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According to the Food and Agriculture Organization of the United Nations, 14% of the world’s food is lost between harvest and retail markets, while another 17% is wasted once it makes its way to stores and consumers’ homes. In the U.S. that number seats between 30-40%. After finding out about this issue, it didn’t sit well with four Plano East Senior High School students who sought to change that.

Jay Bhalala, Jeremy Chuah, Emmanuel Tawiah and Nikhil Jain told Plano Magazine this had been a concern for them since they were in the ninth grade. “We were doing what most people were doing at the time – calling restaurants near us and asking if they had leftover food and then finding nonprofits that take in that sort of food,” Bhalala said.

But in 2020, the pandemic interrupted this routine when most restaurants closed their doors. That’s when they decided to put their love for computer science to practice and created, a website designed to pair restaurants directly with food banks.

“Our software provides both restaurants and food banks with the resources necessary to bridge the hunger gap,” reads the site description. The process is community focused and encourages residents to get involved.

The way it works is users will receive a notification that a registered restaurant has excess food available to pick up, each type of food is labeled with its weight, how old it is and pick-up availability. Then, users receive the necessary information to get the food and take it to a food bank.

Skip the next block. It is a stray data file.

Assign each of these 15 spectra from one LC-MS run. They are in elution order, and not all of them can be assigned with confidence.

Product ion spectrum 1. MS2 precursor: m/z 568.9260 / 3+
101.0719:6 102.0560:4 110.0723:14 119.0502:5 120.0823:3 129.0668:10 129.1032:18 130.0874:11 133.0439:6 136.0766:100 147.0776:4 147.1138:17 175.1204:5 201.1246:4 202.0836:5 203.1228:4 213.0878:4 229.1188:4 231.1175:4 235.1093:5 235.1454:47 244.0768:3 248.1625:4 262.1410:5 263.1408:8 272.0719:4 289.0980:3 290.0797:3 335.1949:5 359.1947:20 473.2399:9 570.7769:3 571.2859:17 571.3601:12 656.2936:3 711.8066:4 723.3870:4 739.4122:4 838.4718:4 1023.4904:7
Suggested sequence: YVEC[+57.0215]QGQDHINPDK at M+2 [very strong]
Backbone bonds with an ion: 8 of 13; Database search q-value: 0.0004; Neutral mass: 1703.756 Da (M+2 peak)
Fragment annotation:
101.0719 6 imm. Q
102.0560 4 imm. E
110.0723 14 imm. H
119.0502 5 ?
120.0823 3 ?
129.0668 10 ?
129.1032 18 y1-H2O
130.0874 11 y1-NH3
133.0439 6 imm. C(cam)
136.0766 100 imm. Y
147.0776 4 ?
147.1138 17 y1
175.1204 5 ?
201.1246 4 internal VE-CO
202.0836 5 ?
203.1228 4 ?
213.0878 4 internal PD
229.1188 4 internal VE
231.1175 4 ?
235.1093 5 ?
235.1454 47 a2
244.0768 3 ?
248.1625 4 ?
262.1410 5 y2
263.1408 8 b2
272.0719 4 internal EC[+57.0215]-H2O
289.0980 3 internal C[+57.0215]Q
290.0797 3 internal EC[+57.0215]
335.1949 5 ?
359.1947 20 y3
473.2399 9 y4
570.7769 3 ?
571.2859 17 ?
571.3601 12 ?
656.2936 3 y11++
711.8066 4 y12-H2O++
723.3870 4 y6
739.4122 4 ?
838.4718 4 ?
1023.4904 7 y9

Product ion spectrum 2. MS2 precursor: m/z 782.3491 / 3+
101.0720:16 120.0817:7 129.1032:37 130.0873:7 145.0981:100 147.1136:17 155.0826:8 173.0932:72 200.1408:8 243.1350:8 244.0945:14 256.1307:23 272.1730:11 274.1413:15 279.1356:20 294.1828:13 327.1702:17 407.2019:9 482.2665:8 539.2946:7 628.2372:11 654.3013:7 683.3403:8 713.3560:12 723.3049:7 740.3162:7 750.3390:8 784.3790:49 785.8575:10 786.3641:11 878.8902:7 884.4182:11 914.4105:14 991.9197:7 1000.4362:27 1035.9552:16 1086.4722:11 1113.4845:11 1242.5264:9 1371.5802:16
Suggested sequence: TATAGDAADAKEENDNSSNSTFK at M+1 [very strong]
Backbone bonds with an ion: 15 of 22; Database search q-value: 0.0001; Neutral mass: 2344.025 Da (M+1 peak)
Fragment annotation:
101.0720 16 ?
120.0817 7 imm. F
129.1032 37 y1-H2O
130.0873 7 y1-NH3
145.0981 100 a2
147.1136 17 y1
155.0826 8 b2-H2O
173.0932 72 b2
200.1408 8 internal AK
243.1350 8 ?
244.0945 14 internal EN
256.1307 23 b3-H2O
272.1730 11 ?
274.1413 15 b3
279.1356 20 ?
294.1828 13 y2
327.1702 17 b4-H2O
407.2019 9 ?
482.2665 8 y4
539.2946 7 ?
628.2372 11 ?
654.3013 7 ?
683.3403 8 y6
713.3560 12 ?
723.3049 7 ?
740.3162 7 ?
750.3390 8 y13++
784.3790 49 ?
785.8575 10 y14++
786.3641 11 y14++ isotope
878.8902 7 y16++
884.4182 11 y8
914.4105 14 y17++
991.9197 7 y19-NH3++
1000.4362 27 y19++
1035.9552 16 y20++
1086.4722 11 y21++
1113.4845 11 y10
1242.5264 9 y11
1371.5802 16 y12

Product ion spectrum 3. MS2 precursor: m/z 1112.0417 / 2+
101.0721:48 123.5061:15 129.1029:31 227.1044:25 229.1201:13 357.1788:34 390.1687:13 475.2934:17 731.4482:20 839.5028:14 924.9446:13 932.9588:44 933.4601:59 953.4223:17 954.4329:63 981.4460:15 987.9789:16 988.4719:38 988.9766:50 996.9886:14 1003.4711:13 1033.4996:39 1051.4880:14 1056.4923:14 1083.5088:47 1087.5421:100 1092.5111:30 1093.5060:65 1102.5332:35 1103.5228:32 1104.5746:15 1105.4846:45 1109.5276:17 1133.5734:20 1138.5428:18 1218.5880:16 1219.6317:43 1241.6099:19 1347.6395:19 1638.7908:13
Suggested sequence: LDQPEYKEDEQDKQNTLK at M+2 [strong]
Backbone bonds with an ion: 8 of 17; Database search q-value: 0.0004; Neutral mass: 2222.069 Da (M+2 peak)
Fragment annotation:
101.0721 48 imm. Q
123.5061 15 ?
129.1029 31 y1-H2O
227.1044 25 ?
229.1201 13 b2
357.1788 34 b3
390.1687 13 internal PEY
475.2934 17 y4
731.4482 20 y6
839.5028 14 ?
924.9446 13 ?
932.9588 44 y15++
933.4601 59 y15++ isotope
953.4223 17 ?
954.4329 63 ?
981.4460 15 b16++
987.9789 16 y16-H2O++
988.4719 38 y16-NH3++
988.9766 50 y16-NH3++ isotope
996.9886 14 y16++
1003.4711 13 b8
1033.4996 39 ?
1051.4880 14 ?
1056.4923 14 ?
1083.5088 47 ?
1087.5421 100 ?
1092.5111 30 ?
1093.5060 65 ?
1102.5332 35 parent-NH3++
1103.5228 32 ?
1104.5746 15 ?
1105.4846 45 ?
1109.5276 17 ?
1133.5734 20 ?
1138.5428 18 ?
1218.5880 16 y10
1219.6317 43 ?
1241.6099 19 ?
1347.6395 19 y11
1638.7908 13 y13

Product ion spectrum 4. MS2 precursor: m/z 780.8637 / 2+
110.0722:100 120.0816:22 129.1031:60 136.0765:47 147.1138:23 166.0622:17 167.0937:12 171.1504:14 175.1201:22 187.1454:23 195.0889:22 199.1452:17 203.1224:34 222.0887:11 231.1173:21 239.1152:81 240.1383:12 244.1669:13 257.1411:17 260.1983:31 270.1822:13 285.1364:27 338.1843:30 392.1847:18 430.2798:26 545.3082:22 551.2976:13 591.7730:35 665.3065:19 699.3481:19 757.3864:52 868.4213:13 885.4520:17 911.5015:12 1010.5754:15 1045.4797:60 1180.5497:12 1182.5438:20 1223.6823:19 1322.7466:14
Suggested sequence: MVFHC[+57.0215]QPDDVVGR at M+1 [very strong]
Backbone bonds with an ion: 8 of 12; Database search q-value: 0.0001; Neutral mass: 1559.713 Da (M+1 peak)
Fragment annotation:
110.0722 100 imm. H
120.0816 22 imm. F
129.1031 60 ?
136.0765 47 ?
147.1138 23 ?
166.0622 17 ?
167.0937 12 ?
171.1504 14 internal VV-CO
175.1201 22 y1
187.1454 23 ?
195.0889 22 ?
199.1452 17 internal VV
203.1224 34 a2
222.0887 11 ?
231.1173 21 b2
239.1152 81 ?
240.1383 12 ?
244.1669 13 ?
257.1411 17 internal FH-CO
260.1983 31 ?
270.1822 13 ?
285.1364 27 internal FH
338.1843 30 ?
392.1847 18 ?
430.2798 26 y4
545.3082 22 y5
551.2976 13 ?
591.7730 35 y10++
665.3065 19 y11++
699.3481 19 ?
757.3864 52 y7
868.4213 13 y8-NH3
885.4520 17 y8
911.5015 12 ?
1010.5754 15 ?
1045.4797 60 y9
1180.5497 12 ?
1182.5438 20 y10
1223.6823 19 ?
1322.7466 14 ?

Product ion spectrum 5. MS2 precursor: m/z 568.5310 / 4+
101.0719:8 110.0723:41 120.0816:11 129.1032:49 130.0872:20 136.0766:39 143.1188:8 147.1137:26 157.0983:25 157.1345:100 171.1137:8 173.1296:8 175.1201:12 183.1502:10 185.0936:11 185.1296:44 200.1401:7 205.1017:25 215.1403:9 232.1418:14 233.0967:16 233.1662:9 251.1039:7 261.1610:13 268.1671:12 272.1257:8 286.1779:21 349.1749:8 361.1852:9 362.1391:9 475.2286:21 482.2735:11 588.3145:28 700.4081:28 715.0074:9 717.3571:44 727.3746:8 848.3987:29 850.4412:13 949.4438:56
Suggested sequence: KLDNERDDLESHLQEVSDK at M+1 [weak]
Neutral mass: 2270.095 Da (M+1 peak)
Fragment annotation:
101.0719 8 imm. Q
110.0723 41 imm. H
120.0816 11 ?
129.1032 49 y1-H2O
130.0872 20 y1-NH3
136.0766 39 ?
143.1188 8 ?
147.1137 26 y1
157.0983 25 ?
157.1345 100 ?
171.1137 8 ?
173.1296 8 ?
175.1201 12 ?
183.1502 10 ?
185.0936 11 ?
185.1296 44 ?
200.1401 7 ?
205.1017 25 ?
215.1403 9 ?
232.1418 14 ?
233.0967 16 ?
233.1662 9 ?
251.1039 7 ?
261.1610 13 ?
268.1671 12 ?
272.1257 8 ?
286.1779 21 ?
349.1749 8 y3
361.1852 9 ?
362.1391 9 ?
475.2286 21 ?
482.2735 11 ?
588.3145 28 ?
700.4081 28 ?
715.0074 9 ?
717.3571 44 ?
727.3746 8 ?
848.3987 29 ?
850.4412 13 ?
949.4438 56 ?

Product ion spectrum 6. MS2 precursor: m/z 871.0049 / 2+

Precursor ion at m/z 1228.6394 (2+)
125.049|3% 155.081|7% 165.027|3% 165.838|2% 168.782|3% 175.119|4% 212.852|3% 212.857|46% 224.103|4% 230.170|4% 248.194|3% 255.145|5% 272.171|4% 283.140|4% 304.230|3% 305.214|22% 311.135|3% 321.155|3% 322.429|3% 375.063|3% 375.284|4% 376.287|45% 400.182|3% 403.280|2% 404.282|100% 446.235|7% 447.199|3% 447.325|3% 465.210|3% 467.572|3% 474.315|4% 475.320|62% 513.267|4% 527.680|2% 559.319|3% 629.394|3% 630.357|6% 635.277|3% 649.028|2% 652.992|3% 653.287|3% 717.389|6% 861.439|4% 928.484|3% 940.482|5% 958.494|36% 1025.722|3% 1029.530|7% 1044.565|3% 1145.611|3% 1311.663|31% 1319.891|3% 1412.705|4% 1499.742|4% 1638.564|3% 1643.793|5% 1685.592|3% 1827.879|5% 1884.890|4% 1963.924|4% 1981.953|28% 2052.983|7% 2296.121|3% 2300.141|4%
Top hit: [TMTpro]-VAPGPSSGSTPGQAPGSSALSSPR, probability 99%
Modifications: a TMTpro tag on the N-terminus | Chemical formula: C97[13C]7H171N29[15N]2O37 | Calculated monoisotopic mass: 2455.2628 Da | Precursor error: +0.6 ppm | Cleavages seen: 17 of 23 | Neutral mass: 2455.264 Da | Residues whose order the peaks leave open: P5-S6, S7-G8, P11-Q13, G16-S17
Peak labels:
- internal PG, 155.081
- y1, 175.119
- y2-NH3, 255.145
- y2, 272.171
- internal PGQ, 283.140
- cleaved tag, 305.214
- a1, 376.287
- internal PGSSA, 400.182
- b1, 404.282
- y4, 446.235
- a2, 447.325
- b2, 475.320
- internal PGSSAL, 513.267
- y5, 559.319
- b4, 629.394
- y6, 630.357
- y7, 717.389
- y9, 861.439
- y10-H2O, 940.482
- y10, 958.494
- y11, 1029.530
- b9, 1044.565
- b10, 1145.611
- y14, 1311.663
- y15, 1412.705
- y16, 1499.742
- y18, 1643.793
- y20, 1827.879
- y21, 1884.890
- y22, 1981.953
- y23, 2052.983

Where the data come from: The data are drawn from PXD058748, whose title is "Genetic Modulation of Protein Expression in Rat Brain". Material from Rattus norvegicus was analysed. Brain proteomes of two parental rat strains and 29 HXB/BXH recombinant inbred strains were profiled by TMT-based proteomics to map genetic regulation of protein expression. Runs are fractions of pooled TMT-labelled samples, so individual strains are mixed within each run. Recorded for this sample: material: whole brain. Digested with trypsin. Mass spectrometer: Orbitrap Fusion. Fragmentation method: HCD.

The initiative speaks volumes of how much these teens are in-tuned with their community, as previously covered by Local Profile, in JulyThe Storehouse, a local nonprofit organization reported that since 2021, the demand for food assistance increased by 44 percent.

“We just really want to help people, especially homeless people that don’t have access to food,” Bhalala told Plano Magazine. “It’s pretty messed up that all those homeless people are on the street with no food while all these restaurants are throwing away tons of food every day.”

The group is looking for extra pairs of hands to jump into the project, and volunteering is not limited to food bank employees, instead, it is open to the whole community.

This content was originally published here.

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